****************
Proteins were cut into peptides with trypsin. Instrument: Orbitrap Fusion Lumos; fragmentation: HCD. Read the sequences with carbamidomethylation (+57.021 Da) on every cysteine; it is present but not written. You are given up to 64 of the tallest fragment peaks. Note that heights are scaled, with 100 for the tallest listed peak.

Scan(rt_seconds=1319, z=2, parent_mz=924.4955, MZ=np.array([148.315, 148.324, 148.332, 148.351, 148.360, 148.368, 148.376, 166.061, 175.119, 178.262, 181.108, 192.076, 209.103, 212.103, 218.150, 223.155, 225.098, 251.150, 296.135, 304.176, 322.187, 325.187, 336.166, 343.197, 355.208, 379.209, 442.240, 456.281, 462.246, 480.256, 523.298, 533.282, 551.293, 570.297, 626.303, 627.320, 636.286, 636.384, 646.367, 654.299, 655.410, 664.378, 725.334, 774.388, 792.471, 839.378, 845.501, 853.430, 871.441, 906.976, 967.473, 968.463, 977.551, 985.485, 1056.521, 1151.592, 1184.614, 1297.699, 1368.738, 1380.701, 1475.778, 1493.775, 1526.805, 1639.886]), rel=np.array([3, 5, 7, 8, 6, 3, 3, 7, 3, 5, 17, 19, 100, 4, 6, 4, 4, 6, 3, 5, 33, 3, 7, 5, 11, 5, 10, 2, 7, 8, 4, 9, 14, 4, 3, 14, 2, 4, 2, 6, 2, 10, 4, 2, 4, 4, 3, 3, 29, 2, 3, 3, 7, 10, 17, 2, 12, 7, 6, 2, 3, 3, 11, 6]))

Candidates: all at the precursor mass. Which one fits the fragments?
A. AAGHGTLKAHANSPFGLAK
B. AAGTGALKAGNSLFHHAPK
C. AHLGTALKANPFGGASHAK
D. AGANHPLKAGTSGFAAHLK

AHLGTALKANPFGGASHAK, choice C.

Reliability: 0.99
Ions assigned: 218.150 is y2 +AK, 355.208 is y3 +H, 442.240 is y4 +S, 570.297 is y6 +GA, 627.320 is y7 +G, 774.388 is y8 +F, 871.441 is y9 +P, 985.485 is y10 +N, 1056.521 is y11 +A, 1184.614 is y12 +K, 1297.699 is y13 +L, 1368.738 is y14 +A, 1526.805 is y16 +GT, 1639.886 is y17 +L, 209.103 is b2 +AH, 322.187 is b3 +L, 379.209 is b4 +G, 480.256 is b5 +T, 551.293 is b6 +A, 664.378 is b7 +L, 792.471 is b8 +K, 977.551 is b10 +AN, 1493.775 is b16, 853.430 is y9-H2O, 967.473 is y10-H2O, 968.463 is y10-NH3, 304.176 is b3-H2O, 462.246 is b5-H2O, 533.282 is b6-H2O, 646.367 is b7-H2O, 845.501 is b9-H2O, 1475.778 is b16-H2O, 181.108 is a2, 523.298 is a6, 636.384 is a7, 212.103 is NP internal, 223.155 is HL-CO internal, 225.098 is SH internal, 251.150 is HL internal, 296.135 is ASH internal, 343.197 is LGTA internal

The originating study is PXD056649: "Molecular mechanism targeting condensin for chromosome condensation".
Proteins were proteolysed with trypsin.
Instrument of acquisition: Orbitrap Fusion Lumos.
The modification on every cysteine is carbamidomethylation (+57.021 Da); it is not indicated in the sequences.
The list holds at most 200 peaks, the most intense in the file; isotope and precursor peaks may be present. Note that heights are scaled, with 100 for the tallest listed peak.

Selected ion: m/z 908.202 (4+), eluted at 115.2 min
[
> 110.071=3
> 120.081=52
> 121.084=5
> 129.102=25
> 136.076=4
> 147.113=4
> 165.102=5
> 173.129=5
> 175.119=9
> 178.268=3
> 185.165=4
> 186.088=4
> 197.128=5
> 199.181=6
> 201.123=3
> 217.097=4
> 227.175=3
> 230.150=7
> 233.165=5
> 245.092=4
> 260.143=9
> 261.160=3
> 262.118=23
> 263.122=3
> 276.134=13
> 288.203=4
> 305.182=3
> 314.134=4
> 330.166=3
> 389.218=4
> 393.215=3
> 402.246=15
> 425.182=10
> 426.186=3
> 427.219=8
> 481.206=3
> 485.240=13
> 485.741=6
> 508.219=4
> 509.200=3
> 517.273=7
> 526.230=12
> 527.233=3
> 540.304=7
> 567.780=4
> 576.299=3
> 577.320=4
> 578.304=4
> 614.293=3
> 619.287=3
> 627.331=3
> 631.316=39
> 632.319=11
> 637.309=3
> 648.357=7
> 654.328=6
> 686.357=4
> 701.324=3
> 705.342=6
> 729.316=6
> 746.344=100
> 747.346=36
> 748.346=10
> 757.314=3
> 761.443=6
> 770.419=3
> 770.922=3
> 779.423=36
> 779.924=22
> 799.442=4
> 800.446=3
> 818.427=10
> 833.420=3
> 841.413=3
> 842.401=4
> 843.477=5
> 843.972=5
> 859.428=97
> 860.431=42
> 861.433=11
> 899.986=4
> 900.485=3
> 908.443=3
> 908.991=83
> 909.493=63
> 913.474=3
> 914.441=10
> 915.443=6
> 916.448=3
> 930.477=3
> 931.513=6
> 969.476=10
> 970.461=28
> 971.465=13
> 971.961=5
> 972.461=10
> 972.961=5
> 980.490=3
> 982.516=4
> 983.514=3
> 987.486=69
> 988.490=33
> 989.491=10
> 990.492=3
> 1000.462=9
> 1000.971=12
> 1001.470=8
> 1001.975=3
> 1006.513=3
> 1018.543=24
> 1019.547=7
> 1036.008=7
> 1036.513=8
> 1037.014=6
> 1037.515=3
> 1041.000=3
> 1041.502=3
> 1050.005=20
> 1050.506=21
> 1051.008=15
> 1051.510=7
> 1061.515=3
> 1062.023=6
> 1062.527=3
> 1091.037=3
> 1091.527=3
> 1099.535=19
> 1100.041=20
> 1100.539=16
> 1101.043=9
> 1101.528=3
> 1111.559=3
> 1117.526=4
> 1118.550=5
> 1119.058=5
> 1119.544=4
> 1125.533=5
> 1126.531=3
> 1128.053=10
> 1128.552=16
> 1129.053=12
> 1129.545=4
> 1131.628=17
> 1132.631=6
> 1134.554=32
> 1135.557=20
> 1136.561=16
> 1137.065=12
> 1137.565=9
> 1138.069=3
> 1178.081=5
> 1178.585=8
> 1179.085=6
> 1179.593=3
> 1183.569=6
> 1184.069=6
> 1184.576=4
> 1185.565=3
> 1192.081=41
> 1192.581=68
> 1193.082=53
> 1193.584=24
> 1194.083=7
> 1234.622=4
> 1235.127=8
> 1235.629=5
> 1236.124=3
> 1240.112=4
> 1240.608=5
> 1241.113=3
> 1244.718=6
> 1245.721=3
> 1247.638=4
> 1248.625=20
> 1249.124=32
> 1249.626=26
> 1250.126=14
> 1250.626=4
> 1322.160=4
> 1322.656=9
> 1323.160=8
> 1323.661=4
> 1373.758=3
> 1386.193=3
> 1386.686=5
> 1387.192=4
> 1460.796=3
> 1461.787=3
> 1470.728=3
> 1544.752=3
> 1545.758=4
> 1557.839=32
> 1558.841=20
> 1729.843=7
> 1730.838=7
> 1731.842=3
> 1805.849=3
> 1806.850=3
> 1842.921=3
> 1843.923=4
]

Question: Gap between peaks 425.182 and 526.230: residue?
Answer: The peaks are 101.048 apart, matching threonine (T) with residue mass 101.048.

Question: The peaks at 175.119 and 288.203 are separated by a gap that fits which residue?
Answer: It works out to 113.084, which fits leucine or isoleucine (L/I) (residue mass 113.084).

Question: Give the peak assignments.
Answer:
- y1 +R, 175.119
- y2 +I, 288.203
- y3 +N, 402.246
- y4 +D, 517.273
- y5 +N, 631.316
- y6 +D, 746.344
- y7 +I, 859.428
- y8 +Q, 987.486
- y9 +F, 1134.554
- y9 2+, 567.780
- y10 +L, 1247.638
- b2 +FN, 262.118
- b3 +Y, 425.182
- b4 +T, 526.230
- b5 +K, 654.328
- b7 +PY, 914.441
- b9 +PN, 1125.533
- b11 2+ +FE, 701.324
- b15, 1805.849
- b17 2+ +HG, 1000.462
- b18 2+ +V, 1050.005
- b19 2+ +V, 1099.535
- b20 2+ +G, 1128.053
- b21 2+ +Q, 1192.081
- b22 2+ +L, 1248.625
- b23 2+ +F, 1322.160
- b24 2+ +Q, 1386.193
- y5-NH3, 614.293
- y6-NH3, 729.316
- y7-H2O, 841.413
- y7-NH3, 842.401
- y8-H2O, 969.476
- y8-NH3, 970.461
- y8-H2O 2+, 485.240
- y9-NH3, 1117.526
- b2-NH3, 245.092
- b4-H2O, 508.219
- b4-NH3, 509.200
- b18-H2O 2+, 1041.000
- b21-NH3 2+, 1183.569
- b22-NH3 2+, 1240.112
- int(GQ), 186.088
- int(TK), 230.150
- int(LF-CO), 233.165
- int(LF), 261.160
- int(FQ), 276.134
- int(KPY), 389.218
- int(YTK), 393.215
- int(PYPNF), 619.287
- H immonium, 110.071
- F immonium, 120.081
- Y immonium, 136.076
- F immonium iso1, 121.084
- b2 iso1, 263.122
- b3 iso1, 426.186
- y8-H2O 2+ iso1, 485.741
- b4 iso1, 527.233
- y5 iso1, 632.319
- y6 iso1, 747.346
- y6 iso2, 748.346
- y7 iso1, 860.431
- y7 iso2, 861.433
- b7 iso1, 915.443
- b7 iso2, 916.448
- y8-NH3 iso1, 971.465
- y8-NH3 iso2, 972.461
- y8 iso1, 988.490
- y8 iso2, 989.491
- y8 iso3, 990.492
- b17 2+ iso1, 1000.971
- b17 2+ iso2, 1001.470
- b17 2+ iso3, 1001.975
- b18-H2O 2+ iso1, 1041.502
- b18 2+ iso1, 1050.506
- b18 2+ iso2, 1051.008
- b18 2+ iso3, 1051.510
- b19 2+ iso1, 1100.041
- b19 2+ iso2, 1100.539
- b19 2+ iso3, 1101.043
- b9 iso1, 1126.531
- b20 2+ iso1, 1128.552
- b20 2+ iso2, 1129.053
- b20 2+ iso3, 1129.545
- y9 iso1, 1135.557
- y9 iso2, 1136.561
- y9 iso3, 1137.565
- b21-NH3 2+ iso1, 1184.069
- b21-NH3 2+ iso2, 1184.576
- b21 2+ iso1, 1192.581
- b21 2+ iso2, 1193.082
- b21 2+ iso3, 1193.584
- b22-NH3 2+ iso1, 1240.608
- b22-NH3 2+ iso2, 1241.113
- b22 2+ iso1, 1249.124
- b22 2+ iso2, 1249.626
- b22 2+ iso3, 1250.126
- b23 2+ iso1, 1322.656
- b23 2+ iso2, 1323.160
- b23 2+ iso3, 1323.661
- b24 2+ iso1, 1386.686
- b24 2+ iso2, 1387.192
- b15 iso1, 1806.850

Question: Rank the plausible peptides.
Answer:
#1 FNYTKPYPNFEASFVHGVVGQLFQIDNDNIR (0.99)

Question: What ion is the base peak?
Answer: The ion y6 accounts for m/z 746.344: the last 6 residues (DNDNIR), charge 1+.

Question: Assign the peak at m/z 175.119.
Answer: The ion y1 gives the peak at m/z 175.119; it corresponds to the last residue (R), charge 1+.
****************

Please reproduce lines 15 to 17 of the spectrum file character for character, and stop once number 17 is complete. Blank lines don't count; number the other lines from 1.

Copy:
The list holds at most 200 peaks, the most intense in the file; isotope and precursor peaks may be present. Note that heights are scaled, with 100 for the tallest listed peak.

Selected ion: m/z 908.202 (4+), eluted at 115.2 min
[